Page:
Is there a place for love in psychotherapy? Is it even appropriate to discuss psychotherapy and the concept of love?
The therapeutic situation is a boundaried relationship where two people devote their attention to the same thing – the recovery, development, learning, encouragement and expansion of the one who is the client. In order to be able to hold the space for this, the one who is the therapist must be fully present, disciplined, and open to receive and understand what may be discussed or arrive in the space.
Being co-present together and sharing this intense focus helps bring more awareness, understanding and the possibilities of new directions in life. This type of being co-present is in itself transformative. Is this love? In a sense it is, but it is not personal love or any form of possession or control of the other. There’s a connection that may be set aside when it’s no longer needed. If we can say love is focused positive attention, the power of love resides in receiving the care and attention of one who is focusing upon you and your wellbeing, but in a way that is neutral and with no agenda about how they want you to be. And for this, sound professional boundaries and ethics are essential.
Love and recognition of yourself can be the phoenix that arises from the ashes of your failed relationships or your neglected childhood, or the years of self neglect while you looked after everyone else. It is the return of true hope, in realising you are worth loving and you are so much more than what you have been pushed into by your circumstances. Knowing this, you can rise above your difficulties, you can take steps forward into a brighter life, in realising your unique sense of Self which is your direct connection to love, courage, compassion, vitality and all that is.
Were you born into a world where at least one person loved you unconditionally and absolutely? Without love, life lacks the glue or substance that brings meaning and connection, that makes challenging circumstances bearable. If you received this kind of love, even for a short time, you will have internal resources you can draw on.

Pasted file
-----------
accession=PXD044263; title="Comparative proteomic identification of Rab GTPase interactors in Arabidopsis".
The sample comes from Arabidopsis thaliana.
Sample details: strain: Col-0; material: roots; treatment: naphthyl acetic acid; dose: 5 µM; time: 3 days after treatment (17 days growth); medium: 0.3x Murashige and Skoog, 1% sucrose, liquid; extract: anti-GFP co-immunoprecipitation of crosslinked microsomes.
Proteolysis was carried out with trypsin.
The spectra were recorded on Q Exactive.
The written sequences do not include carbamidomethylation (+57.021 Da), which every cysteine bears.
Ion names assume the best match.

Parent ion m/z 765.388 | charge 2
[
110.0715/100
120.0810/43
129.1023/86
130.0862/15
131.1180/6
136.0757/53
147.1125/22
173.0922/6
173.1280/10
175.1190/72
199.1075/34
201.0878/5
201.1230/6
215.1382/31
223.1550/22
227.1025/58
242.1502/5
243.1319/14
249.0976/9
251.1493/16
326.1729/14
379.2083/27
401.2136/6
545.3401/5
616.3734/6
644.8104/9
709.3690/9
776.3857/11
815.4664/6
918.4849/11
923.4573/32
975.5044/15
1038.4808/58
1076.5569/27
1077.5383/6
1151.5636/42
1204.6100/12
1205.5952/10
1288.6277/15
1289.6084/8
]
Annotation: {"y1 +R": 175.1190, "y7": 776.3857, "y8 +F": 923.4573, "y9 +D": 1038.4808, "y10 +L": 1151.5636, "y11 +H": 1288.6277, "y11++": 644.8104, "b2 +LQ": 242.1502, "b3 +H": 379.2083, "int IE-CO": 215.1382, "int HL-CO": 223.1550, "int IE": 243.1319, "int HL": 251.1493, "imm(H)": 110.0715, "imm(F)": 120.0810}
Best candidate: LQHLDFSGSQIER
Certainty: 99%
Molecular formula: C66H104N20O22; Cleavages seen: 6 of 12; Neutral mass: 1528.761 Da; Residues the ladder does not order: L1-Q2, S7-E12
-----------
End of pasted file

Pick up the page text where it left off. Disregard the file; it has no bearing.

Love is reaching out to yourself, to the child within who felt unloved – accepting this child just as they are and providing for their needs. The inner child wants to be let in to your heart. All the chaos and confusion you may have experienced has been a way of banging on the door to wake you up, to tell you that learning to love yourself is essential if you are to be happy and thrive. Waiting for someone else to do it for you has not worked, but you can learn to do it for yourself when someone supports you to show you how.
Boundaries are also necessary alongside love. They provide clarity and support a clear-minded focus. (The simplest boundary is “no”). A boundary can also be the hand holding on to the string of the kite so it can continue to rise up and keep on flying. Boundaries and ethical behaviour protect the vulnerable and maintain the wellbeing and safety of all concerned, helping you to meet your obligations to look after yourself and others, but without overstretching, sacrificing or mis-treating yourself.
“Love” does not appear to sit well with modern commerce, transactions, treatment, or even therapy. It sounds lame, perhaps needy or naieve, or just a romantic notion. But love is the substance or vitality that makes a human good to be around, rather than anxious, awkward, unpleasant and self-obsessed. It’s what creates fulfilment and great relationships, wellbeing and peace of mind. Love is being aligned with who you really are and enables you to follow your heart and do what really lights you up. In a world that can feel empty and uncaring, there is still so much you can do to bring kindness and joy.